12/05/2011 | Author / Editor: Francis Phang Steve Verret / Dominik Stephan
Every F&B plant requires continuous and very high volume production to remain profitable. As the cost associated with missed production volume will be substantial, any possibility of shutdown because of voltage sag should be eliminated.
In most industrialized countries with vibrant automated manufacturing sector, the electrical utility grid supply has been vastly improved with advanced technologies. It is no longer a question if factories are having power supplied to them, but how good the quality of power supplied to them. This advancement and improvement in utility supply has; for the past decade, brought up the two separate issues of Power Reliability (PR) and Power Quality (PQ). Power Reliability deals with the availability of electrical power whenever the switch is turned on, regardless of the quality of the power supply. Utility companies in industrialized countries are selling electricity with reliability that is measured in the number of ‘nines’. When utility companies sell 99.999 per cent reliable power (five ‘nines‘), this translates to about five minutes of no power
in one year.
Power Quality; on the other hand, describes how ‘clean’ the power that has been supplied to the users. If the magnitude of power supplied is often short of the rated nominal voltage, or the waveforms are distorted, this can be described as having poor Power Quality. The advancement of electronics, IT and control technologies, has revolutionized the manufacturing processes with sophisticated automation systems. The manufacturing systems have evolved from mainly manual and mechanical based systems to highly efficient and automated systems that have high content of electronic controls and processes.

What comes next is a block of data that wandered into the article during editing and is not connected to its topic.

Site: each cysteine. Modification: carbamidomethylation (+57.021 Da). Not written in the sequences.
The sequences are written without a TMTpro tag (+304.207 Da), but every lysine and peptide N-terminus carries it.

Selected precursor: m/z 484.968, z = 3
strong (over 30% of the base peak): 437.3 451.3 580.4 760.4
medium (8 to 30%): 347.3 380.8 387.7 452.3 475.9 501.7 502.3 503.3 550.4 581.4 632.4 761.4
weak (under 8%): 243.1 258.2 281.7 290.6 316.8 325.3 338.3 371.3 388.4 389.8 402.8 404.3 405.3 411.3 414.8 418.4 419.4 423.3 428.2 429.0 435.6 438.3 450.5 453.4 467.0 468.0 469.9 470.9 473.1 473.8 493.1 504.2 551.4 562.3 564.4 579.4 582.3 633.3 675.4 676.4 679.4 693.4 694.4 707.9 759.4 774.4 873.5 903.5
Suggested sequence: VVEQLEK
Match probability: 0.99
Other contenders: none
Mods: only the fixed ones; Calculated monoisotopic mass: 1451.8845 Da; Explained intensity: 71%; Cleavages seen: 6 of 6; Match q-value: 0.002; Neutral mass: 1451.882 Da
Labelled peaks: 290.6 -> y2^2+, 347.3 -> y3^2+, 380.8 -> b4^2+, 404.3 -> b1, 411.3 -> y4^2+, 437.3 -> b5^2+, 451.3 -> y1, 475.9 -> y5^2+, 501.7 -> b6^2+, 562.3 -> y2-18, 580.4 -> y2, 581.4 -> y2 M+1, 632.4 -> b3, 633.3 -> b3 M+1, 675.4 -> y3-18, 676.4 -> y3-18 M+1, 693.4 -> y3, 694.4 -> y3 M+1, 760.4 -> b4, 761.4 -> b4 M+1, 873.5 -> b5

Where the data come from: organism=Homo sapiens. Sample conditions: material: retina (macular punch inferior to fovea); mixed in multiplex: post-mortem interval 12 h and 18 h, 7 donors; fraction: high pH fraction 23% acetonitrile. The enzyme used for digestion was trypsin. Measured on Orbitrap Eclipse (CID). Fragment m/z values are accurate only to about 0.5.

Mechanical based systems are often more tolerant of having not so perfect power supply, and that is the reason why the quality of power supply has not been looked into in the past. With the introduction of electronic automation system on the manufacturing floor, it has become more sensitive and demanding on the quality of the power supplied to the factory.
Extensive studies have been carried out by the utilities companies and the manufacturing companies on Power Quality issues. It was found that 98 per cent of all power quality problems are voltage sag that last not more than five seconds. It is defined as a reduction in voltage magnitude below a sag magnitude threshold with duration typically from several cycles to several seconds. There are several incidents that can cause voltage sag event. Stormy weather, utility switchgear failure, human handlings errors, hindrances caused by animals etc., are some of the most common causes of voltage sag.
These events are beyond control for both the plant operator and the utility company. There are steps that the utility companies can take to minimize the occurrence of voltage sag event, but total elimination is almost impossible. Plant operators will have to actively implement appropriate mitigation techniques to prevent their process from being impacted by voltage sag, instead of demanding the same from utility companies.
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